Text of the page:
Characters and scenes from fairy tales are displayed throughout the market. Many of the displays behind glass windows also have an audio recording of the story playing as you stop to look at the display.

But by far the favourite of my boys, and other children as well, was the talking tree! We must have stopped by to visit him every night that we were in Mannheim.

The talking tree at the Christmas markets in Germany, at Mannheim


Heidelburg is a quick 15 minute train ride from the Mannheim station.

We arrived in the afternoon and wanted to explore the castle and the city, but it was pouring rain as soon as we got off the train. Still pretty though, and it’s definitely a place I’d like to return to!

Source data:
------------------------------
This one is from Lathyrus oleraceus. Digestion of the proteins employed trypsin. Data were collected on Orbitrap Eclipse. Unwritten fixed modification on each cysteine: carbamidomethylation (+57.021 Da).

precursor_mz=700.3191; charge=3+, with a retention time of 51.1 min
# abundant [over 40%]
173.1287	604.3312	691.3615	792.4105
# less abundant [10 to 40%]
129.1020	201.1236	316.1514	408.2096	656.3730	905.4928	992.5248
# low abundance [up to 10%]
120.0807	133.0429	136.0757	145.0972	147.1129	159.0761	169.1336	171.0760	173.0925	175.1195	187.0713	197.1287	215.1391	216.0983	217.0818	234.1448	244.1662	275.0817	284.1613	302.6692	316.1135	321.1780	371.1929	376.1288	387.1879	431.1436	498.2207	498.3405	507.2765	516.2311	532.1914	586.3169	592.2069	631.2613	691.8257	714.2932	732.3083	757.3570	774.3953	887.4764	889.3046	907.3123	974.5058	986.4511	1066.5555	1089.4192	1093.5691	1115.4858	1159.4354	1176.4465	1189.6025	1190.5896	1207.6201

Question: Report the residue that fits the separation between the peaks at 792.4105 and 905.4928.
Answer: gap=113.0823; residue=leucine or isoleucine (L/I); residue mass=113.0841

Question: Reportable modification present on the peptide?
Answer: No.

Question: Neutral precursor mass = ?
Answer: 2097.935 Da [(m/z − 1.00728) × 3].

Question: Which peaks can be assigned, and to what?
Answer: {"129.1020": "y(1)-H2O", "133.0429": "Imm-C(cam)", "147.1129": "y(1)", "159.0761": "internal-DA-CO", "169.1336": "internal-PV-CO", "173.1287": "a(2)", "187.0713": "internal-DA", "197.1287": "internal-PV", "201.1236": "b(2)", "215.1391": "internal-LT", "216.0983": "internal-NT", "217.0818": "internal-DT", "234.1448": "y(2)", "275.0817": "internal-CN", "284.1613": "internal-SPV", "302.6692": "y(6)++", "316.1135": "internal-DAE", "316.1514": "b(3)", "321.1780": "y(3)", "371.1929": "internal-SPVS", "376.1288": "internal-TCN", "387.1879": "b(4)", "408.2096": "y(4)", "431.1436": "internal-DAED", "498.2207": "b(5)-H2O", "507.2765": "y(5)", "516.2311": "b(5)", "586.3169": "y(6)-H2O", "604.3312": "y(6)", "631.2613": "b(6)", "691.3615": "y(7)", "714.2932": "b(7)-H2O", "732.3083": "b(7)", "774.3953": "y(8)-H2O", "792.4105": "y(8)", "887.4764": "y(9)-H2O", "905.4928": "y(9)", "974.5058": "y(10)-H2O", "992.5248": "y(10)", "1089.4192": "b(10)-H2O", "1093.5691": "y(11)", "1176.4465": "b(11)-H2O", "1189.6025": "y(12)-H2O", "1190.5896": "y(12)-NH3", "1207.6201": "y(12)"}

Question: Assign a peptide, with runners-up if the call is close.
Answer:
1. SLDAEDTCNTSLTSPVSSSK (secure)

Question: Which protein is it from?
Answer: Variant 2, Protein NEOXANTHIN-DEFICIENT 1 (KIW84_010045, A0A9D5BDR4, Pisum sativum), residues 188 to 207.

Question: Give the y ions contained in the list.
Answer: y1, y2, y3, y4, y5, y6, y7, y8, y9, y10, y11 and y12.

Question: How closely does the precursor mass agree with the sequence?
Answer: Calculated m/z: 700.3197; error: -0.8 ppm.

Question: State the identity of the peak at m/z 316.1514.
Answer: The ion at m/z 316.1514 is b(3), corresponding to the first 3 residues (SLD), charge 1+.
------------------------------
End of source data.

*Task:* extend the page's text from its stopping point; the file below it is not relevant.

The markets were still great though, even in the rain. There are quite a few small markets along the main street in addition to the main three.

Only a short walk from the train station (you pass by the tourist information center on the way), is the Kornmarkt. Called the Winterwaeldchen, it’s decorated with fir trees and has a winter woods theme.

Another large market is found at the Market Square, where you will find the giant Christmas pyramid, with revolving historical figures from Heidelburg’s history.

the pyramid at the Heidelberg Christmas markets in Germany

And not to be missed, is the market at Karlsplatz. Home to a large skating rink, surrounded by stalls and set against the backdrop of the castle, this market just felt magical!

We stayed at the Leonardo Hotel in Mannheim and it was excellent! You can search for other available accommodations in Mannheim here.